So. You’re a serious blogger now because you secured your first blogging client. Seasoned freelancers know about the 80/20 rule: the bulk (80%) of your revenue will come from the least number (20%) of your clients. It’s sometimes called the 70/30 rule.
However, Chris Anderson, editor of Wired and author of the Long Tail book and website, says that the Internet turns the rule on its head for some types of digital media, in specific situations, thus giving certain content more sales life. Or at least, that’s my interpretation.
But the fact is, in any business, it’s generally easier to secure repeat clients than get new ones. But unless you (1) are a very disciplined saver, (2) have great faith in your biggest clients, or (3) have a partial stake in a venture, you probably do not want to rely on a single blogging client.
The Internet, and services like this new bloggers-for-hire/ Exchange community that Nick and the P-boys have set up, will give you a a better chance at finding more clients. But in practice, at least initially in your blogging career, you may not have a lot of choice about the number of clients. That’s mainly because blogging for pay is a relatively new phenomenon. So you have to consider alternate income sources.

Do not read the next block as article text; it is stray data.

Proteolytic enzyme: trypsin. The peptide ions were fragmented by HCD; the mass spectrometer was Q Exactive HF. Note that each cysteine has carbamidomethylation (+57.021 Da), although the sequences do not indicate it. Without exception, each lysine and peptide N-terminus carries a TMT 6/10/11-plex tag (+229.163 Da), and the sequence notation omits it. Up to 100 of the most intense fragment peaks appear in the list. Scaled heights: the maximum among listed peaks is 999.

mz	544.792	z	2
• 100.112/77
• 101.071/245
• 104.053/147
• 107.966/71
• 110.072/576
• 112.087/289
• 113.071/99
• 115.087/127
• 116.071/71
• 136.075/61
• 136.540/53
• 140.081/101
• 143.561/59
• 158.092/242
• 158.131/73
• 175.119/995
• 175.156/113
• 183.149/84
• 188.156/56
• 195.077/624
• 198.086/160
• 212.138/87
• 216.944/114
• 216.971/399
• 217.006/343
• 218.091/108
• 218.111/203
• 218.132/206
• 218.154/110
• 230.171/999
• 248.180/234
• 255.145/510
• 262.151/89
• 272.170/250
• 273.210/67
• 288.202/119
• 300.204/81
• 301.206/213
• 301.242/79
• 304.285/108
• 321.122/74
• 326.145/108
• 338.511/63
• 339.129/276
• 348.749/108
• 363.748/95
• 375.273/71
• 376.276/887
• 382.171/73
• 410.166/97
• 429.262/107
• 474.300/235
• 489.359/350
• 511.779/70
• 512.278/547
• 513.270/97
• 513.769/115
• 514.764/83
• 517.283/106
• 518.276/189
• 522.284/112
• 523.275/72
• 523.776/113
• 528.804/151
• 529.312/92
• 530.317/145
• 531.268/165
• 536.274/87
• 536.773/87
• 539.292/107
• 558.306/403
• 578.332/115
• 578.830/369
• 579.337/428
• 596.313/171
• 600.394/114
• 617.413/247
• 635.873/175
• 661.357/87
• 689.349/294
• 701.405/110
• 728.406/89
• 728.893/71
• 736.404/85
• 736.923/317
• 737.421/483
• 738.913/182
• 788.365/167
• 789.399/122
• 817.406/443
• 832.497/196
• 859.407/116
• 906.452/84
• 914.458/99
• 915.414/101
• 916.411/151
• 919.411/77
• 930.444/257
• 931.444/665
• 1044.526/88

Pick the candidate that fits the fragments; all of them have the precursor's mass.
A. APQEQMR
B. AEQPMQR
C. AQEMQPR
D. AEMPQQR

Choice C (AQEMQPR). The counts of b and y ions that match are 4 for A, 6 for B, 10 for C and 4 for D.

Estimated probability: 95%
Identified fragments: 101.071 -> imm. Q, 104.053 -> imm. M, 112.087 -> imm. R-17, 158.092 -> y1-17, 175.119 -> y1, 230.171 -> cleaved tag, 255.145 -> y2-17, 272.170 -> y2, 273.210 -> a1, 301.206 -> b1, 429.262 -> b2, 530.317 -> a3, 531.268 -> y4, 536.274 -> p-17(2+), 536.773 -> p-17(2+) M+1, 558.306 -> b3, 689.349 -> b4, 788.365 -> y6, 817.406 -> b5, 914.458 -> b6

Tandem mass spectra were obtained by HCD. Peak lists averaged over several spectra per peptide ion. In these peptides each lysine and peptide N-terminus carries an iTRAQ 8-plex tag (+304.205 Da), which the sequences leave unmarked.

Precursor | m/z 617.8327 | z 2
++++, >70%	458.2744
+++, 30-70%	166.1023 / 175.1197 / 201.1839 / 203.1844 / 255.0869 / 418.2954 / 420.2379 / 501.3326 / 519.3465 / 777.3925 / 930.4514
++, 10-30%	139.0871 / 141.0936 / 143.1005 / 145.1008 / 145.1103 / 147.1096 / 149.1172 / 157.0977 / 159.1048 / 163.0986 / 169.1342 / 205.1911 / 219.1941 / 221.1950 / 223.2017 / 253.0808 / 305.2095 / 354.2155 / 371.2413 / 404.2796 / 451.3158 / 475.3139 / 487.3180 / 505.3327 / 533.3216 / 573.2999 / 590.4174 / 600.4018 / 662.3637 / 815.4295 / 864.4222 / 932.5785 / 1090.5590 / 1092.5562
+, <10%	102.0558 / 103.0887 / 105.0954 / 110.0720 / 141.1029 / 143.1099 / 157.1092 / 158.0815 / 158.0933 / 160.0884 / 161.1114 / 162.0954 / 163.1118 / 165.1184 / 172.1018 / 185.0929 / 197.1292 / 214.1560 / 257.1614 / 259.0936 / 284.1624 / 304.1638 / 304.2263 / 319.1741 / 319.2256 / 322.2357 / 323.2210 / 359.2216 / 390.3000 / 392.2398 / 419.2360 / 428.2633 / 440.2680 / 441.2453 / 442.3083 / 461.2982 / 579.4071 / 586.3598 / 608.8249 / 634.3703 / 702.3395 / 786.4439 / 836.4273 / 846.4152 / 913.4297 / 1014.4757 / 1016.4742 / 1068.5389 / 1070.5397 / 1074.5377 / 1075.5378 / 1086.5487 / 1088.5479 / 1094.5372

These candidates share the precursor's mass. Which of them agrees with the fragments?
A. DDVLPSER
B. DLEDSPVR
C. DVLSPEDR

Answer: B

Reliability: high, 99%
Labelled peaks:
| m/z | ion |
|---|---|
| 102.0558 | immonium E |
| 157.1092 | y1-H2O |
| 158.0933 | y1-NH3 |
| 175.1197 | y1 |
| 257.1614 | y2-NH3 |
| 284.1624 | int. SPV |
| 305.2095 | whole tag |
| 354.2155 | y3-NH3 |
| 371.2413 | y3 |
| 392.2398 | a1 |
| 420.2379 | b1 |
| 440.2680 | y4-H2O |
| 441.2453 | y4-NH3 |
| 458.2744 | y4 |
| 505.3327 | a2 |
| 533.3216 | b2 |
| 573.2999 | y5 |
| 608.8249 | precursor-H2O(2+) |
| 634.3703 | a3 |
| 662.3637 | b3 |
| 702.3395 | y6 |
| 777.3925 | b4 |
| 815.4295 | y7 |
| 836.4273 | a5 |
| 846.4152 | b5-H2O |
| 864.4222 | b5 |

Blogging/ writing monetizing options include running affiliate programs on your own sites or writing your own articles on the topics you are writing for clients. (With contextual or CPA/ CPM ads.)
Finally, take it from me. If you’ve never been a freelancer before, and are planning on relying entirely on your blogging skills to earn a living, learn how to budget. Save your extra money in an interest-bearing bank account – say an online savings account. If you have a banner year, and have the wherewithal to invest in stocks or mutual funds, you might consider that as well. Because pools do dry up sometimes, here are some important freelancing tips. [via MediaBistro]
P.S. MediaBistro, a great resource site for freelance writers, has a short article about negotiating your way to greater pay. The rates apply to print articles, but the advice applies to blog writers as well. Just keep in mind that at this stage, blogs and websites, on average, do not generate enough ad revenue to pay the same kind of rates. There is an immense difference, unless you’re copyblogging, which will require crack writing skills.